JPS to connect more Standpipe residents with legal supply

JPS to connect more Standpipe residents with legal supply

Saturday, June 27, 2020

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KINGSTON, Jamaica — The Jamaica Public Service (JPS) says work is well underway for the regularisation of some 150 households and small businesses in the St Andrew community of Standpipe.

The company said residents will be able to officially connect to the JPS grid, which it said provides a safer, more dependable electrical supply with pre- and post-paid options. JPS noted that the prepaid option (pay as you go) has been particularly welcomed for its convenience.

The company said the 150 new customers are in addition to 270 who are already on the grid.

“The residents will now have an upgraded, much safer supply that will dramatically reduce the risk of instances of low voltage and fires. With increased regularisation, residents will also enjoy improved reliability. For many of the residents, this is their first time as formal JPS customers, so we will be offering energy management sessions within the community to teach the new and existing customers about conservation techniques and how to be smart about their power usage. To further promote energy management, JPS will also be carrying out a light bulb swap initiative where some customers can swap their incandescent bulbs for LED light bulbs,” shared Marilyn McDonald, community renewal manager at JPS.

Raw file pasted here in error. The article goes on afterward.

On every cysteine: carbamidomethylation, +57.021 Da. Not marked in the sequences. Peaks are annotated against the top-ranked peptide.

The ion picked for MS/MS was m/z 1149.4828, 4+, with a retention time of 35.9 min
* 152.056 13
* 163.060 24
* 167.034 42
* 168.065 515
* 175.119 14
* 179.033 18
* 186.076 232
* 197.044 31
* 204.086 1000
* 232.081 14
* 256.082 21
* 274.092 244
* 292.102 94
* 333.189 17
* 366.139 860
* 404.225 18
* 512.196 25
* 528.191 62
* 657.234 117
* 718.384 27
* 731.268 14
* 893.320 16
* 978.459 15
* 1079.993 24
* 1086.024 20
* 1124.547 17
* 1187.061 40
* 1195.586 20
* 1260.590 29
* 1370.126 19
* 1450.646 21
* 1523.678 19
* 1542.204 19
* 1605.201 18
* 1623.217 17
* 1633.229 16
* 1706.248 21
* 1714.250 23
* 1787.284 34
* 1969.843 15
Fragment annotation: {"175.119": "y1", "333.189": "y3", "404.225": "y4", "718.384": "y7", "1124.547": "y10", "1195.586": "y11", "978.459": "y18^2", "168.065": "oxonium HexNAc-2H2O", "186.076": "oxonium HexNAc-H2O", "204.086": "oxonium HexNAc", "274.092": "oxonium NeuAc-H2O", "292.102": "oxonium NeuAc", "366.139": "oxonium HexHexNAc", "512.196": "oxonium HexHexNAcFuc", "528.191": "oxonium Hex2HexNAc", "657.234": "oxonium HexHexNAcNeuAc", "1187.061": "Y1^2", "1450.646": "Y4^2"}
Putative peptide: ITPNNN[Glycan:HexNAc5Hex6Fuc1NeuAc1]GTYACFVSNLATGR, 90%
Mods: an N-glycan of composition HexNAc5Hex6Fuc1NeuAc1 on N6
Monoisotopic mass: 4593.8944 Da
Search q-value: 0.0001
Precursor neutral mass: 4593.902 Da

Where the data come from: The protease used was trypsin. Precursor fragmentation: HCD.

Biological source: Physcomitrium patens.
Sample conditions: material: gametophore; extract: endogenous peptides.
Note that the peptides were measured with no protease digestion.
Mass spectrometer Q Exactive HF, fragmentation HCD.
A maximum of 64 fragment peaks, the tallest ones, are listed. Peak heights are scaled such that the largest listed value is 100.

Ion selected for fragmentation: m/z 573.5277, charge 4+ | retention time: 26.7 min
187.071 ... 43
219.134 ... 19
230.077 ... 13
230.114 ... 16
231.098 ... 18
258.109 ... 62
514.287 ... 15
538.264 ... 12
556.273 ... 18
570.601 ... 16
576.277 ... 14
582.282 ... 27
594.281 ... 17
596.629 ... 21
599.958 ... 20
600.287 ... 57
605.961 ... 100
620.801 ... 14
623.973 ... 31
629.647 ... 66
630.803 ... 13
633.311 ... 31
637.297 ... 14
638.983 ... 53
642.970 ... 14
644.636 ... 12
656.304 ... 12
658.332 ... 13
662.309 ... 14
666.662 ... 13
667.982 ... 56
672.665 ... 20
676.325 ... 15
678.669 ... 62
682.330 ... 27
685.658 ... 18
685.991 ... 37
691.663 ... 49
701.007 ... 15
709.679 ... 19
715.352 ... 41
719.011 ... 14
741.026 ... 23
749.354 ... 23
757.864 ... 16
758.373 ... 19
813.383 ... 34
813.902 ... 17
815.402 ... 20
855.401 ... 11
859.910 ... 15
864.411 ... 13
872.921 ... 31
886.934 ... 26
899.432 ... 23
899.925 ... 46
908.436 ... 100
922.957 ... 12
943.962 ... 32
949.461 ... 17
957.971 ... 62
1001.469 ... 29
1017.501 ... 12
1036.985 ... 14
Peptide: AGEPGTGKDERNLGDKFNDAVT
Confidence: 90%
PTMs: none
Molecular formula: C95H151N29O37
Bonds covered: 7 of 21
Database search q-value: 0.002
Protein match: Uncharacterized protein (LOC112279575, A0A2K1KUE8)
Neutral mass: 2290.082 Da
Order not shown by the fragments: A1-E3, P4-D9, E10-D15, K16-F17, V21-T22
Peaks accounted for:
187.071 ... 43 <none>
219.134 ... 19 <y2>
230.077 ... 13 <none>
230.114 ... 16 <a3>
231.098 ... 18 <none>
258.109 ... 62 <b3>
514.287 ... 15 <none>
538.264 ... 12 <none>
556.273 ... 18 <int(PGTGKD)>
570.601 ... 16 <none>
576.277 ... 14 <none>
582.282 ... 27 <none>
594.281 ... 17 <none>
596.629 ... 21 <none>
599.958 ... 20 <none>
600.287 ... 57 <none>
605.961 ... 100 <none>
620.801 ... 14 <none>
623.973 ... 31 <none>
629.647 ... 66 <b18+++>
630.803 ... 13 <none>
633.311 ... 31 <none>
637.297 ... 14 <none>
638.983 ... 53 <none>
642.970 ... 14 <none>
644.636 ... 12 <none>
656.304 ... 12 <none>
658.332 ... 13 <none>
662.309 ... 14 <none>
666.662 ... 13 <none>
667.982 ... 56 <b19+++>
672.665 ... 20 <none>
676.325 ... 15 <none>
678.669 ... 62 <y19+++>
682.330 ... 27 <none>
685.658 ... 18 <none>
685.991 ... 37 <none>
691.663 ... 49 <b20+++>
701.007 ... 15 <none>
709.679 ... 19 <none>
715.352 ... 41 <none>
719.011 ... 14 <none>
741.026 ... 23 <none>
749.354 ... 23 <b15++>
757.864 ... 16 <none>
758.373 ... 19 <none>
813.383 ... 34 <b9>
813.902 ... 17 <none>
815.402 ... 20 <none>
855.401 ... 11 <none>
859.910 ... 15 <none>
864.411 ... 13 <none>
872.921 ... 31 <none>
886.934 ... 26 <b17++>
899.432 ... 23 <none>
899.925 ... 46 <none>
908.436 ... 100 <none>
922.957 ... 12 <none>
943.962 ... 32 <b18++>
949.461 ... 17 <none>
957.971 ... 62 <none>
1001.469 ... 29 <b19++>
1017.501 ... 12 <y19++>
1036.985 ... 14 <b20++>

The company has said that its community renewal team has been working in Standpipe since March this year to facilitate the conversion of customers. In May, the team completed the infrastructural phase of the project, with the installation of an advanced metering infrastructure (AMI) to allow for the central housing of meters, while making usage monitoring much easier and more efficient for customers.

“Customers will receive what is called a CIU or customer interface unit, which is a device with a digital screen that allows them to track and monitor their usage in real time,” explained McDonald.

Earlier this week, the utility company set up a temporary office at “The Parent Place,” located in the community. The temporary office allows for contract signings and dissemination of general information, without residents having to leave the community.

The project has also engaged community facilitators, who act as liaisons and assist in helping persons to understand the regularisation process.

JPS explained that in order for residents to be connected to the grid, they must first have their premises checked and wired by a licensed electrician, then passed by the Government Electrical Inspectorate (GEI). Once the GEI has certified the premises, a certificate will be sent to JPS approving the premises for connection.

The company urged residents to take steps to do so quickly.

“The response from the community has been really good. The residents are excited about getting legal and we will have to see how best we can facilitate additional temporary office days within the community,” McDonald said.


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